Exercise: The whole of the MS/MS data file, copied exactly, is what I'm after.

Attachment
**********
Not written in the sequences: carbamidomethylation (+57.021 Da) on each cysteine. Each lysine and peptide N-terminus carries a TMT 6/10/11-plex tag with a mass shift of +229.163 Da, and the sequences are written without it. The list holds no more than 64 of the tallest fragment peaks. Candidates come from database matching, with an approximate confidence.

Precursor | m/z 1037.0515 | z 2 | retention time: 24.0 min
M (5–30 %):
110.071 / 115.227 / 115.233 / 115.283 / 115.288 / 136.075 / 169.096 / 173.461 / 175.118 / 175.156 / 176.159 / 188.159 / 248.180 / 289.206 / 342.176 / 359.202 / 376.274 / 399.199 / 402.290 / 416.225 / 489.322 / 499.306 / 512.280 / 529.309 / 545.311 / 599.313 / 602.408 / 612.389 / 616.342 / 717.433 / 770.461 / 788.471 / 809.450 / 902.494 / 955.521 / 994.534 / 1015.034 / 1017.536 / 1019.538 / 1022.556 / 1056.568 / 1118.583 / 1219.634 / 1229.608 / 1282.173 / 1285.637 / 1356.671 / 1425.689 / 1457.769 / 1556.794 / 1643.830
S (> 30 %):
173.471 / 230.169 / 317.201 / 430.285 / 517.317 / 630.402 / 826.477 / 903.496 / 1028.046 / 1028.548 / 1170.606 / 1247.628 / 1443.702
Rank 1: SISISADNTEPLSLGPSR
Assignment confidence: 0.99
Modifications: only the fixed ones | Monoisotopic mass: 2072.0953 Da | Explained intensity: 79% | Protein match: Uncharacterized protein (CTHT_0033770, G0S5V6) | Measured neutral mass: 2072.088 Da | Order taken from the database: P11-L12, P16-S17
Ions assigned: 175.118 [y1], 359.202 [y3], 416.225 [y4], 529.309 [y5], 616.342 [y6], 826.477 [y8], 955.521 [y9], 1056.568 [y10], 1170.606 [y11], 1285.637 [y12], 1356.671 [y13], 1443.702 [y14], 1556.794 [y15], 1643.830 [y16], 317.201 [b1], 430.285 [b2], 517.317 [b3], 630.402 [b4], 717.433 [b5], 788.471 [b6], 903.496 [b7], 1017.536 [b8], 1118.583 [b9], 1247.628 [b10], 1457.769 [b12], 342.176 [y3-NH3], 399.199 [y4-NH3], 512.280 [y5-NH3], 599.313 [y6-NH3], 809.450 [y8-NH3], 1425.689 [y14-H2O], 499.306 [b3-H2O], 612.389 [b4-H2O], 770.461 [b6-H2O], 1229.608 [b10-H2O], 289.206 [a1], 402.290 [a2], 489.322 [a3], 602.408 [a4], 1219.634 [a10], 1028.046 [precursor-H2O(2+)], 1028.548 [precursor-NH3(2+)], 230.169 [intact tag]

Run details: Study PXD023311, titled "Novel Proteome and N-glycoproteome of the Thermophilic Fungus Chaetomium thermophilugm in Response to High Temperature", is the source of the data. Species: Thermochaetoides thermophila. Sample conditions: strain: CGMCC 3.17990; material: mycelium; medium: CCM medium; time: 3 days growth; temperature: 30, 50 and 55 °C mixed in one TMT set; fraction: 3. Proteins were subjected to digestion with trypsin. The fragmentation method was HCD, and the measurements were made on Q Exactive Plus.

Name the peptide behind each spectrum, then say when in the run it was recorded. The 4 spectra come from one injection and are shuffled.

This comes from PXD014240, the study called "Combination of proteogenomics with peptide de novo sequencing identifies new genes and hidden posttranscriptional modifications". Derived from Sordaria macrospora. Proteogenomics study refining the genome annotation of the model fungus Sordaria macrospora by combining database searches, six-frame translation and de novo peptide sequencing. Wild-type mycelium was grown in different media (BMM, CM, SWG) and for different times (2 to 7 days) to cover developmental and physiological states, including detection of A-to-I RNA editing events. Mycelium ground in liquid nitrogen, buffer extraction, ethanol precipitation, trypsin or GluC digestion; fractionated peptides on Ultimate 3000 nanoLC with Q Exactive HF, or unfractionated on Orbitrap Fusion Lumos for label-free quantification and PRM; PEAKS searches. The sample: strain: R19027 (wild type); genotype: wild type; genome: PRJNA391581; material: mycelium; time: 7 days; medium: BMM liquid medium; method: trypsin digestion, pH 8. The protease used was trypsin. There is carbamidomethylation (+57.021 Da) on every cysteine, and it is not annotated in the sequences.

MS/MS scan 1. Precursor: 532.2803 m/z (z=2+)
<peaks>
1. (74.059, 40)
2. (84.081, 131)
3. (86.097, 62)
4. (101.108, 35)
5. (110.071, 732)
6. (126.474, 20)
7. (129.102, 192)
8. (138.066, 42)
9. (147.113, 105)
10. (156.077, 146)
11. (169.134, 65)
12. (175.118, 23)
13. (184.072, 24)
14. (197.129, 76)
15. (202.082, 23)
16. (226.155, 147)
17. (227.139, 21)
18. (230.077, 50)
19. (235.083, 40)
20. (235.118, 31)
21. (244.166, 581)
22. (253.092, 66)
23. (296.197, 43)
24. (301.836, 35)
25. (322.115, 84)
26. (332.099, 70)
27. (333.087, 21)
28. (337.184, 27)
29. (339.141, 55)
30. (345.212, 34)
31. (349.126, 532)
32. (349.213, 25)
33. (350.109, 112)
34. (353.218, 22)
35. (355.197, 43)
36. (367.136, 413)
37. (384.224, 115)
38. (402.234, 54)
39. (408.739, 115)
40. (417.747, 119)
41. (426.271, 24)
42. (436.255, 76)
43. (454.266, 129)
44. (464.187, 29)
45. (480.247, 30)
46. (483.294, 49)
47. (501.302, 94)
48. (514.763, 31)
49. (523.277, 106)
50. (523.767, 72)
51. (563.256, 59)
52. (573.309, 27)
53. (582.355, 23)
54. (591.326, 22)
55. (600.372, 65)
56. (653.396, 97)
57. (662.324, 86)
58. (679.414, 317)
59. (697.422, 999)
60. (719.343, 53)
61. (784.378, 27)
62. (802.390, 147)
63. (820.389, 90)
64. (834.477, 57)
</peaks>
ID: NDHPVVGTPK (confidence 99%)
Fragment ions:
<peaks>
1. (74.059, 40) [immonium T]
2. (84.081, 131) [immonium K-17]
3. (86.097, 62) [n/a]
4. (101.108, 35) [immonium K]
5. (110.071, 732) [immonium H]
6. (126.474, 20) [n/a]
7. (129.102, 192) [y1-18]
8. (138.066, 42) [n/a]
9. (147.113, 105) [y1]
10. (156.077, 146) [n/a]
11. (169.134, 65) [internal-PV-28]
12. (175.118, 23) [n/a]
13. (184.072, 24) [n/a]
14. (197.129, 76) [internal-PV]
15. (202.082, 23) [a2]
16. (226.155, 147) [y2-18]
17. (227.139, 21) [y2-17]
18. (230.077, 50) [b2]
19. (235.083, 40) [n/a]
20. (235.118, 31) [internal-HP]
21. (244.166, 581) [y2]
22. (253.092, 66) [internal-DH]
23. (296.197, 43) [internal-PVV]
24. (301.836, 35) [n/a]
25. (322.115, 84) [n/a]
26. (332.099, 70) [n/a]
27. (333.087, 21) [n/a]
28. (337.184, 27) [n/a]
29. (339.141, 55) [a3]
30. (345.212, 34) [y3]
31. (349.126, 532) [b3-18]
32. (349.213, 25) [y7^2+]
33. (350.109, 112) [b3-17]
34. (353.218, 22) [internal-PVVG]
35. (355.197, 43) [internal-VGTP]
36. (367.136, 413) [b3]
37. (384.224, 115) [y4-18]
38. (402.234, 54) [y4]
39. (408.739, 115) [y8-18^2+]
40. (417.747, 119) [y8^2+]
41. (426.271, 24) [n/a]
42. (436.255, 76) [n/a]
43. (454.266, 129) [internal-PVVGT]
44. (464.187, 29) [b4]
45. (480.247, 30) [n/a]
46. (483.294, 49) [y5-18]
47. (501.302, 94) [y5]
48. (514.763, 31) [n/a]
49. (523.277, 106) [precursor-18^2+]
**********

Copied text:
Not written in the sequences: carbamidomethylation (+57.021 Da) on each cysteine. Each lysine and peptide N-terminus carries a TMT 6/10/11-plex tag with a mass shift of +229.163 Da, and the sequences are written without it. The list holds no more than 64 of the tallest fragment peaks. Candidates come from database matching, with an approximate confidence.

Precursor | m/z 1037.0515 | z 2 | retention time: 24.0 min
M (5–30 %):
110.071 / 115.227 / 115.233 / 115.283 / 115.288 / 136.075 / 169.096 / 173.461 / 175.118 / 175.156 / 176.159 / 188.159 / 248.180 / 289.206 / 342.176 / 359.202 / 376.274 / 399.199 / 402.290 / 416.225 / 489.322 / 499.306 / 512.280 / 529.309 / 545.311 / 599.313 / 602.408 / 612.389 / 616.342 / 717.433 / 770.461 / 788.471 / 809.450 / 902.494 / 955.521 / 994.534 / 1015.034 / 1017.536 / 1019.538 / 1022.556 / 1056.568 / 1118.583 / 1219.634 / 1229.608 / 1282.173 / 1285.637 / 1356.671 / 1425.689 / 1457.769 / 1556.794 / 1643.830
S (> 30 %):
173.471 / 230.169 / 317.201 / 430.285 / 517.317 / 630.402 / 826.477 / 903.496 / 1028.046 / 1028.548 / 1170.606 / 1247.628 / 1443.702
Rank 1: SISISADNTEPLSLGPSR
Assignment confidence: 0.99
Modifications: only the fixed ones | Monoisotopic mass: 2072.0953 Da | Explained intensity: 79% | Protein match: Uncharacterized protein (CTHT_0033770, G0S5V6) | Measured neutral mass: 2072.088 Da | Order taken from the database: P11-L12, P16-S17
Ions assigned: 175.118 [y1], 359.202 [y3], 416.225 [y4], 529.309 [y5], 616.342 [y6], 826.477 [y8], 955.521 [y9], 1056.568 [y10], 1170.606 [y11], 1285.637 [y12], 1356.671 [y13], 1443.702 [y14], 1556.794 [y15], 1643.830 [y16], 317.201 [b1], 430.285 [b2], 517.317 [b3], 630.402 [b4], 717.433 [b5], 788.471 [b6], 903.496 [b7], 1017.536 [b8], 1118.583 [b9], 1247.628 [b10], 1457.769 [b12], 342.176 [y3-NH3], 399.199 [y4-NH3], 512.280 [y5-NH3], 599.313 [y6-NH3], 809.450 [y8-NH3], 1425.689 [y14-H2O], 499.306 [b3-H2O], 612.389 [b4-H2O], 770.461 [b6-H2O], 1229.608 [b10-H2O], 289.206 [a1], 402.290 [a2], 489.322 [a3], 602.408 [a4], 1219.634 [a10], 1028.046 [precursor-H2O(2+)], 1028.548 [precursor-NH3(2+)], 230.169 [intact tag]

Run details: Study PXD023311, titled "Novel Proteome and N-glycoproteome of the Thermophilic Fungus Chaetomium thermophilugm in Response to High Temperature", is the source of the data. Species: Thermochaetoides thermophila. Sample conditions: strain: CGMCC 3.17990; material: mycelium; medium: CCM medium; time: 3 days growth; temperature: 30, 50 and 55 °C mixed in one TMT set; fraction: 3. Proteins were subjected to digestion with trypsin. The fragmentation method was HCD, and the measurements were made on Q Exactive Plus.

Name the peptide behind each spectrum, then say when in the run it was recorded. The 4 spectra come from one injection and are shuffled.

This comes from PXD014240, the study called "Combination of proteogenomics with peptide de novo sequencing identifies new genes and hidden posttranscriptional modifications". Derived from Sordaria macrospora. Proteogenomics study refining the genome annotation of the model fungus Sordaria macrospora by combining database searches, six-frame translation and de novo peptide sequencing. Wild-type mycelium was grown in different media (BMM, CM, SWG) and for different times (2 to 7 days) to cover developmental and physiological states, including detection of A-to-I RNA editing events. Mycelium ground in liquid nitrogen, buffer extraction, ethanol precipitation, trypsin or GluC digestion; fractionated peptides on Ultimate 3000 nanoLC with Q Exactive HF, or unfractionated on Orbitrap Fusion Lumos for label-free quantification and PRM; PEAKS searches. The sample: strain: R19027 (wild type); genotype: wild type; genome: PRJNA391581; material: mycelium; time: 7 days; medium: BMM liquid medium; method: trypsin digestion, pH 8. The protease used was trypsin. There is carbamidomethylation (+57.021 Da) on every cysteine, and it is not annotated in the sequences.

MS/MS scan 1. Precursor: 532.2803 m/z (z=2+)
<peaks>
1. (74.059, 40)
2. (84.081, 131)
3. (86.097, 62)
4. (101.108, 35)
5. (110.071, 732)
6. (126.474, 20)
7. (129.102, 192)
8. (138.066, 42)
9. (147.113, 105)
10. (156.077, 146)
11. (169.134, 65)
12. (175.118, 23)
13. (184.072, 24)
14. (197.129, 76)
15. (202.082, 23)
16. (226.155, 147)
17. (227.139, 21)
18. (230.077, 50)
19. (235.083, 40)
20. (235.118, 31)
21. (244.166, 581)
22. (253.092, 66)
23. (296.197, 43)
24. (301.836, 35)
25. (322.115, 84)
26. (332.099, 70)
27. (333.087, 21)
28. (337.184, 27)
29. (339.141, 55)
30. (345.212, 34)
31. (349.126, 532)
32. (349.213, 25)
33. (350.109, 112)
34. (353.218, 22)
35. (355.197, 43)
36. (367.136, 413)
37. (384.224, 115)
38. (402.234, 54)
39. (408.739, 115)
40. (417.747, 119)
41. (426.271, 24)
42. (436.255, 76)
43. (454.266, 129)
44. (464.187, 29)
45. (480.247, 30)
46. (483.294, 49)
47. (501.302, 94)
48. (514.763, 31)
49. (523.277, 106)
50. (523.767, 72)
51. (563.256, 59)
52. (573.309, 27)
53. (582.355, 23)
54. (591.326, 22)
55. (600.372, 65)
56. (653.396, 97)
57. (662.324, 86)
58. (679.414, 317)
59. (697.422, 999)
60. (719.343, 53)
61. (784.378, 27)
62. (802.390, 147)
63. (820.389, 90)
64. (834.477, 57)
</peaks>
ID: NDHPVVGTPK (confidence 99%)
Fragment ions:
<peaks>
1. (74.059, 40) [immonium T]
2. (84.081, 131) [immonium K-17]
3. (86.097, 62) [n/a]
4. (101.108, 35) [immonium K]
5. (110.071, 732) [immonium H]
6. (126.474, 20) [n/a]
7. (129.102, 192) [y1-18]
8. (138.066, 42) [n/a]
9. (147.113, 105) [y1]
10. (156.077, 146) [n/a]
11. (169.134, 65) [internal-PV-28]
12. (175.118, 23) [n/a]
13. (184.072, 24) [n/a]
14. (197.129, 76) [internal-PV]
15. (202.082, 23) [a2]
16. (226.155, 147) [y2-18]
17. (227.139, 21) [y2-17]
18. (230.077, 50) [b2]
19. (235.083, 40) [n/a]
20. (235.118, 31) [internal-HP]
21. (244.166, 581) [y2]
22. (253.092, 66) [internal-DH]
23. (296.197, 43) [internal-PVV]
24. (301.836, 35) [n/a]
25. (322.115, 84) [n/a]
26. (332.099, 70) [n/a]
27. (333.087, 21) [n/a]
28. (337.184, 27) [n/a]
29. (339.141, 55) [a3]
30. (345.212, 34) [y3]
31. (349.126, 532) [b3-18]
32. (349.213, 25) [y7^2+]
33. (350.109, 112) [b3-17]
34. (353.218, 22) [internal-PVVG]
35. (355.197, 43) [internal-VGTP]
36. (367.136, 413) [b3]
37. (384.224, 115) [y4-18]
38. (402.234, 54) [y4]
39. (408.739, 115) [y8-18^2+]
40. (417.747, 119) [y8^2+]
41. (426.271, 24) [n/a]
42. (436.255, 76) [n/a]
43. (454.266, 129) [internal-PVVGT]
44. (464.187, 29) [b4]
45. (480.247, 30) [n/a]
46. (483.294, 49) [y5-18]
47. (501.302, 94) [y5]
48. (514.763, 31) [n/a]
49. (523.277, 106) [precursor-18^2+]